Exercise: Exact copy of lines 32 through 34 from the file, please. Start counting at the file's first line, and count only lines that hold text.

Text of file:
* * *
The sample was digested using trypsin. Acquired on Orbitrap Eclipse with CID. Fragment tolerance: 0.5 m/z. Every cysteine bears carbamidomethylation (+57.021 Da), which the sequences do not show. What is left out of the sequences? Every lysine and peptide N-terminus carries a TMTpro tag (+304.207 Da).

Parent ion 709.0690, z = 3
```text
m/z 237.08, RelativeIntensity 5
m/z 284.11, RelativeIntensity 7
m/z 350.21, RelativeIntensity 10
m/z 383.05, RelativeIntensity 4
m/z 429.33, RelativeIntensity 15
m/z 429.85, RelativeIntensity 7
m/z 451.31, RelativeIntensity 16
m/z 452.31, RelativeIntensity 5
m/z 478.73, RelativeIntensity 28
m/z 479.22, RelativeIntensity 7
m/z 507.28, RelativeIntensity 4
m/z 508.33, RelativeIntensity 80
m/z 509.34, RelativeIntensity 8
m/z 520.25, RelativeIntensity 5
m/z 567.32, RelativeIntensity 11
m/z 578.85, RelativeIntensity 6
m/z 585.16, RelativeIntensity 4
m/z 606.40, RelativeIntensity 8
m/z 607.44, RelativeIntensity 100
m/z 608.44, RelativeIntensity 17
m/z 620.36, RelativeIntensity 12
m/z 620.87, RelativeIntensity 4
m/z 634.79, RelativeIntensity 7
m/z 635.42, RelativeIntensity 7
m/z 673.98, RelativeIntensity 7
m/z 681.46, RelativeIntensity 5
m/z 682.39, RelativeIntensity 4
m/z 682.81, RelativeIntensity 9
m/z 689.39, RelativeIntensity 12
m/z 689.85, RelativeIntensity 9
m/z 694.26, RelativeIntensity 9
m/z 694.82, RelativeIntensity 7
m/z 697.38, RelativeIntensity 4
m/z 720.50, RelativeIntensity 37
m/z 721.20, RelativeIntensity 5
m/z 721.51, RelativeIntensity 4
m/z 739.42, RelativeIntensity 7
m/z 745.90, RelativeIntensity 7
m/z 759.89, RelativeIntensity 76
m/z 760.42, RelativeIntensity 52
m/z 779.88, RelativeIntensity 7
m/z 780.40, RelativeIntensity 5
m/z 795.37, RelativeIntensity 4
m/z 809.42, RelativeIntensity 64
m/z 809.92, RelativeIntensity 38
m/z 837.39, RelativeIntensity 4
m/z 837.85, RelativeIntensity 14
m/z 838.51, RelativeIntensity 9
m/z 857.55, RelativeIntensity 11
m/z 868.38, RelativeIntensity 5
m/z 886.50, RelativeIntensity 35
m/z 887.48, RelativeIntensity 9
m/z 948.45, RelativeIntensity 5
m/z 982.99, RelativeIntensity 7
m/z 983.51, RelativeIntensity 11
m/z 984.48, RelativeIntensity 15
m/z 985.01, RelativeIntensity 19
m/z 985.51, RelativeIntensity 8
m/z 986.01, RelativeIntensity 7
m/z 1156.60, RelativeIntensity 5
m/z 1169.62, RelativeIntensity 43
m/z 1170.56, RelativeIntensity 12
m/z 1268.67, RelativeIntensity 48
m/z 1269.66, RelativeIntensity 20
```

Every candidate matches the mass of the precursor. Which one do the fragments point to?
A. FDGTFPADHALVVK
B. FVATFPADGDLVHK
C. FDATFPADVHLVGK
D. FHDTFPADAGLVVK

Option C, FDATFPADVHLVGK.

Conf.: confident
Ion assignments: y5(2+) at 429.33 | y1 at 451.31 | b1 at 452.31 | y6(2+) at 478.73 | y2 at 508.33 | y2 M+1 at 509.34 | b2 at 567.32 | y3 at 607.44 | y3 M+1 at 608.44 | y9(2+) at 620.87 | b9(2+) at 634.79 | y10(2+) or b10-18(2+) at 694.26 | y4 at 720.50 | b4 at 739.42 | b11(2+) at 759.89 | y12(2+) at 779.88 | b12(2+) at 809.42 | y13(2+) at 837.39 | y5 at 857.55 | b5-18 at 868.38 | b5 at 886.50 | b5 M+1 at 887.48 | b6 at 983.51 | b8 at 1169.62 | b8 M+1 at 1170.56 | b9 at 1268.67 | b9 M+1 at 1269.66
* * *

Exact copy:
m/z 689.39, RelativeIntensity 12
m/z 689.85, RelativeIntensity 9
m/z 694.26, RelativeIntensity 9